The public who assisted the soldiers’ removal of the statue had a plan for the now mangled mass of lead that once commanded the Bowling Green. The statue of the king who colonists once praised for bestowing “singular Blessings” on the colony would now symbolically bless the patriot cause, by donating its lead to be melted into much-needed musket balls for Washington’s army. General Oliver Wolcott, who owned the Connecticut foundry where the statue was melted down, recorded that 42,088 balls were made from the melted lead.

Katherine Egner Gruber
Special Exhibition Curator, Jamestown-Yorktown Foundation

Further Reading:

The Correspondence and Journals of Samuel Blachley Webb, Collected and Edited by Worthington Chauncey Ford, Volume I, 1772-1777, New York, 1893.

General Orders, 9 July 1776, Founders Online, National Archives, https://founders.archives.gov/documents/Washington/03-05-02-0176.

Fragment of George Washington’s Personal Copy of the “Dunlop Broadside” of the Declaration of Independence, which he ordered read to his assembled troops in New York, July 9, 1776, Library of Congress: https://www.loc.gov/exhibits/declara/declara4.html#obj4

Bob Ruppert, “The Statue of George III,” Journal of the American Revolution: https://allthingsliberty.com/2014/09/the-statue-of-george-iii/

Giving a Fig about History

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Yet We Are Men: African Americans Fight for Freedom and Equality After the Revolution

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Commemorating a ‘Loving Day’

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The Jamestown Good Samaritan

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A Sampling of Samplers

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A College for the ‘Children of the Virginians’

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Why Choose Jamestown Island?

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More Than a Doll: An African Wish for Motherhood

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The ‘State’ of the State of Virginia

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Reflecting on the Past, Documenting the Present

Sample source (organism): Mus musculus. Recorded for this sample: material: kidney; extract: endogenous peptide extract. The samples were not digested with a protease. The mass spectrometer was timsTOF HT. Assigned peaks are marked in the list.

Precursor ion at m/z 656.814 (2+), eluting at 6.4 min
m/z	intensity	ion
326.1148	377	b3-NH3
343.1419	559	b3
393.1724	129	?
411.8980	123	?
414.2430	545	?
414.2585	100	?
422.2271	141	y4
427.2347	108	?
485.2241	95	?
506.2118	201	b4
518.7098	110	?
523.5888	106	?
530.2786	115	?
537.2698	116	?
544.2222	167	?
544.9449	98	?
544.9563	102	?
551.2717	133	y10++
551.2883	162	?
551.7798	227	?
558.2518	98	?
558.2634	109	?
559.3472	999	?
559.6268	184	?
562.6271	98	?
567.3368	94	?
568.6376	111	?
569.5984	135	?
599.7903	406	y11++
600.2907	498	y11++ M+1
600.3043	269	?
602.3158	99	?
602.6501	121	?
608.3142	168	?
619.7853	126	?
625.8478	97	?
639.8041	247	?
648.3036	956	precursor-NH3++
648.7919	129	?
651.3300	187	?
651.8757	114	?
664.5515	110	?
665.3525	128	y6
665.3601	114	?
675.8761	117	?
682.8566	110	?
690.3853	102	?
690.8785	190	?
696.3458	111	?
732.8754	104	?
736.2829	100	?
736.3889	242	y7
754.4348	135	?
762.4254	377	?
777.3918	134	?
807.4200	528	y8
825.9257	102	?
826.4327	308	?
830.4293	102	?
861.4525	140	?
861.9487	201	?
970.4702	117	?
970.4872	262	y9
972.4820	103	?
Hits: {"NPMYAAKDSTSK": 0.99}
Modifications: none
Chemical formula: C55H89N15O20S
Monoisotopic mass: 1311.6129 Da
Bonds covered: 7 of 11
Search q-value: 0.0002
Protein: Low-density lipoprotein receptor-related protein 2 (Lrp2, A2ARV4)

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Bone hornbook, English, late 18th century, Jamestown-Yorktown Foundation YP96.15 Have you recently found yourself thrust into the role of homeschool teacher? Maybe you have a small child learning her ABC’s or a youngster practicing her penmanship. Eighteenth-century children began to learn to read as young as 4 or 5, aided by tools such as this late 18th-century hornbook in the collection of the J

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Hopping for Health

Portuguese tin-glazed earthenware apothecary jar dating to the third quarter of the 17th century. Painted in cobalt blue and manganese with a large rabbit on one side and the Portuguese coat of arms on the other. Height 9.25 inches. Painted on one side of a Portuguese tin-glazed apothecary jar in Jamestown Settlement’s museum collection is a large rabbit depicted in mid-hop. This rabbit moti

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1620–2020: Censuses Count!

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Crispus Attucks, ‘The First Martyr of Liberty’

In 1855, William Cooper Nell published the first historical tome acknowledging the African Americans who fought in the American Revolution. The “Colored Patriots of the American Revolution,” according to its author, was “an attempt…to rescue from oblivion the name and fame of those who, though ‘tinged with the hated stain,’ yet had warm hearts and active hands in the ‘times that tried men’s souls.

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The Backstory on the ‘Book of Negroes’